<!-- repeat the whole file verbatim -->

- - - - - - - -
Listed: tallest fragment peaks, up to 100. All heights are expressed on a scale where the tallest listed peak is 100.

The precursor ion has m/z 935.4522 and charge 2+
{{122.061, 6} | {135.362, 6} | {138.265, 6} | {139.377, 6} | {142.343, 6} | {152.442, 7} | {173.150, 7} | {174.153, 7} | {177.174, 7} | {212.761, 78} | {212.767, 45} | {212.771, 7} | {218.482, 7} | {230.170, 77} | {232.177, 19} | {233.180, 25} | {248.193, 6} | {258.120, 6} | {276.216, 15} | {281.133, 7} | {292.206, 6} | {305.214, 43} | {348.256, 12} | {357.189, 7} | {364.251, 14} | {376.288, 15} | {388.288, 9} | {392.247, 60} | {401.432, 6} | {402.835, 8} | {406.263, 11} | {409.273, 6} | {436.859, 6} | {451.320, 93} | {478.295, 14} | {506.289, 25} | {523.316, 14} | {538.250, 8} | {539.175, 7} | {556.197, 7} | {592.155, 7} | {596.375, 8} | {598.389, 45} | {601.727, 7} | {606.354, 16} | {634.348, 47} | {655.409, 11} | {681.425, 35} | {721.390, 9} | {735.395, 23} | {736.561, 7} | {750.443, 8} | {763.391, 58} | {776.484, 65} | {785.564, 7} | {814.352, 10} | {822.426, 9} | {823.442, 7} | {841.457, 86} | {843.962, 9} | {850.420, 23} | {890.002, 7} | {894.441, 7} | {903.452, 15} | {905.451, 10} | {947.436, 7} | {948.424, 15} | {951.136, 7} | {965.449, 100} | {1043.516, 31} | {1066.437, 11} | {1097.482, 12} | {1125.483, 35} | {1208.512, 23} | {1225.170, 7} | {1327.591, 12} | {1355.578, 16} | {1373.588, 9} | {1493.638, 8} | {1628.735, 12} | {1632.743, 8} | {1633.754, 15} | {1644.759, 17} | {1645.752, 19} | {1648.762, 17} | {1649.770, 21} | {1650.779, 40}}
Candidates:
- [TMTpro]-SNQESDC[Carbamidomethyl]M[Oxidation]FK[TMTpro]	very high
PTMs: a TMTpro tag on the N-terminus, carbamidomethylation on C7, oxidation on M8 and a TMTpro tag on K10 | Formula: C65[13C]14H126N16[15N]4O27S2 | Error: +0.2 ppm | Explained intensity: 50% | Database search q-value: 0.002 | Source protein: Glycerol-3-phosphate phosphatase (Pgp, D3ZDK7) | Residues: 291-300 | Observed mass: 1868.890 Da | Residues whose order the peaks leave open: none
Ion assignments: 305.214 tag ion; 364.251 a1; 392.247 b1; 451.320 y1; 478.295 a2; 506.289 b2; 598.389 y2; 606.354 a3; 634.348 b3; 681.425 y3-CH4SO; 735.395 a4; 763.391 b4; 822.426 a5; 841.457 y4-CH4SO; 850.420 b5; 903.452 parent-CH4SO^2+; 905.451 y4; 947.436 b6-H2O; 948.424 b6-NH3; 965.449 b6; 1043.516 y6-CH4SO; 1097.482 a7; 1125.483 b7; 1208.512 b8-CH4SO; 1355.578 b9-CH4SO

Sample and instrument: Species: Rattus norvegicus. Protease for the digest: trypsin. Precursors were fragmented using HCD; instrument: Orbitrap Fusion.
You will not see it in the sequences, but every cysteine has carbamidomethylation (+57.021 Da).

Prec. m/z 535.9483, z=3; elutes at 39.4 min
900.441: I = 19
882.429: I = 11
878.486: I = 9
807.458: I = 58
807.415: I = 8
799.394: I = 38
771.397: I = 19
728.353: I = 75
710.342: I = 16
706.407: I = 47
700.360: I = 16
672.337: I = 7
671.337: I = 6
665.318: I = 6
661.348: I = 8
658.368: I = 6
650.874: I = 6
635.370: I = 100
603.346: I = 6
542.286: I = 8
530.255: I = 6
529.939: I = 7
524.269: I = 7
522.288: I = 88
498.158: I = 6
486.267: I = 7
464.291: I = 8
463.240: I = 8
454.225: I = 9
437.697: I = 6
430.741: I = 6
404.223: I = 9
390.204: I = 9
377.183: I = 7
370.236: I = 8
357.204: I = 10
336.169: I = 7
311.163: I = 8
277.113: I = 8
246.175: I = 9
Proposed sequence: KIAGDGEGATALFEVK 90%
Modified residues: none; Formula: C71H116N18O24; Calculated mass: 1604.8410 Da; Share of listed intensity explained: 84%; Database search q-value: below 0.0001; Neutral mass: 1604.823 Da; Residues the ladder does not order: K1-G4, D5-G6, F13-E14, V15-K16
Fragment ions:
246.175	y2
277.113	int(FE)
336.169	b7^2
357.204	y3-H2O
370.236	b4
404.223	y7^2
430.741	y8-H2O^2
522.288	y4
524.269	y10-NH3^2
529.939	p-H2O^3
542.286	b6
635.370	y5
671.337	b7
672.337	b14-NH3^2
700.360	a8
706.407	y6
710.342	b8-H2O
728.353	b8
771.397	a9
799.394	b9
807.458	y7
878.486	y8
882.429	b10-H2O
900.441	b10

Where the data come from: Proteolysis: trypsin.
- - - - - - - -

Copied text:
Listed: tallest fragment peaks, up to 100. All heights are expressed on a scale where the tallest listed peak is 100.

The precursor ion has m/z 935.4522 and charge 2+
{{122.061, 6} | {135.362, 6} | {138.265, 6} | {139.377, 6} | {142.343, 6} | {152.442, 7} | {173.150, 7} | {174.153, 7} | {177.174, 7} | {212.761, 78} | {212.767, 45} | {212.771, 7} | {218.482, 7} | {230.170, 77} | {232.177, 19} | {233.180, 25} | {248.193, 6} | {258.120, 6} | {276.216, 15} | {281.133, 7} | {292.206, 6} | {305.214, 43} | {348.256, 12} | {357.189, 7} | {364.251, 14} | {376.288, 15} | {388.288, 9} | {392.247, 60} | {401.432, 6} | {402.835, 8} | {406.263, 11} | {409.273, 6} | {436.859, 6} | {451.320, 93} | {478.295, 14} | {506.289, 25} | {523.316, 14} | {538.250, 8} | {539.175, 7} | {556.197, 7} | {592.155, 7} | {596.375, 8} | {598.389, 45} | {601.727, 7} | {606.354, 16} | {634.348, 47} | {655.409, 11} | {681.425, 35} | {721.390, 9} | {735.395, 23} | {736.561, 7} | {750.443, 8} | {763.391, 58} | {776.484, 65} | {785.564, 7} | {814.352, 10} | {822.426, 9} | {823.442, 7} | {841.457, 86} | {843.962, 9} | {850.420, 23} | {890.002, 7} | {894.441, 7} | {903.452, 15} | {905.451, 10} | {947.436, 7} | {948.424, 15} | {951.136, 7} | {965.449, 100} | {1043.516, 31} | {1066.437, 11} | {1097.482, 12} | {1125.483, 35} | {1208.512, 23} | {1225.170, 7} | {1327.591, 12} | {1355.578, 16} | {1373.588, 9} | {1493.638, 8} | {1628.735, 12} | {1632.743, 8} | {1633.754, 15} | {1644.759, 17} | {1645.752, 19} | {1648.762, 17} | {1649.770, 21} | {1650.779, 40}}
Candidates:
- [TMTpro]-SNQESDC[Carbamidomethyl]M[Oxidation]FK[TMTpro]	very high
PTMs: a TMTpro tag on the N-terminus, carbamidomethylation on C7, oxidation on M8 and a TMTpro tag on K10 | Formula: C65[13C]14H126N16[15N]4O27S2 | Error: +0.2 ppm | Explained intensity: 50% | Database search q-value: 0.002 | Source protein: Glycerol-3-phosphate phosphatase (Pgp, D3ZDK7) | Residues: 291-300 | Observed mass: 1868.890 Da | Residues whose order the peaks leave open: none
Ion assignments: 305.214 tag ion; 364.251 a1; 392.247 b1; 451.320 y1; 478.295 a2; 506.289 b2; 598.389 y2; 606.354 a3; 634.348 b3; 681.425 y3-CH4SO; 735.395 a4; 763.391 b4; 822.426 a5; 841.457 y4-CH4SO; 850.420 b5; 903.452 parent-CH4SO^2+; 905.451 y4; 947.436 b6-H2O; 948.424 b6-NH3; 965.449 b6; 1043.516 y6-CH4SO; 1097.482 a7; 1125.483 b7; 1208.512 b8-CH4SO; 1355.578 b9-CH4SO

Sample and instrument: Species: Rattus norvegicus. Protease for the digest: trypsin. Precursors were fragmented using HCD; instrument: Orbitrap Fusion.
You will not see it in the sequences, but every cysteine has carbamidomethylation (+57.021 Da).

Prec. m/z 535.9483, z=3; elutes at 39.4 min
900.441: I = 19
882.429: I = 11
878.486: I = 9
807.458: I = 58
807.415: I = 8
799.394: I = 38
771.397: I = 19
728.353: I = 75
710.342: I = 16
706.407: I = 47
700.360: I = 16
672.337: I = 7
671.337: I = 6
665.318: I = 6
661.348: I = 8
658.368: I = 6
650.874: I = 6
635.370: I = 100
603.346: I = 6
542.286: I = 8
530.255: I = 6
529.939: I = 7
524.269: I = 7
522.288: I = 88
498.158: I = 6
486.267: I = 7
464.291: I = 8
463.240: I = 8
454.225: I = 9
437.697: I = 6
430.741: I = 6
404.223: I = 9
390.204: I = 9
377.183: I = 7
370.236: I = 8
357.204: I = 10
336.169: I = 7
311.163: I = 8
277.113: I = 8
246.175: I = 9
Proposed sequence: KIAGDGEGATALFEVK 90%
Modified residues: none; Formula: C71H116N18O24; Calculated mass: 1604.8410 Da; Share of listed intensity explained: 84%; Database search q-value: below 0.0001; Neutral mass: 1604.823 Da; Residues the ladder does not order: K1-G4, D5-G6, F13-E14, V15-K16
Fragment ions:
246.175	y2
277.113	int(FE)
336.169	b7^2
357.204	y3-H2O
370.236	b4
404.223	y7^2
430.741	y8-H2O^2
522.288	y4
524.269	y10-NH3^2
529.939	p-H2O^3
542.286	b6
635.370	y5
671.337	b7
672.337	b14-NH3^2
700.360	a8
706.407	y6
710.342	b8-H2O
728.353	b8
771.397	a9
799.394	b9
807.458	y7
878.486	y8
882.429	b10-H2O
900.441	b10

Where the data come from: Proteolysis: trypsin.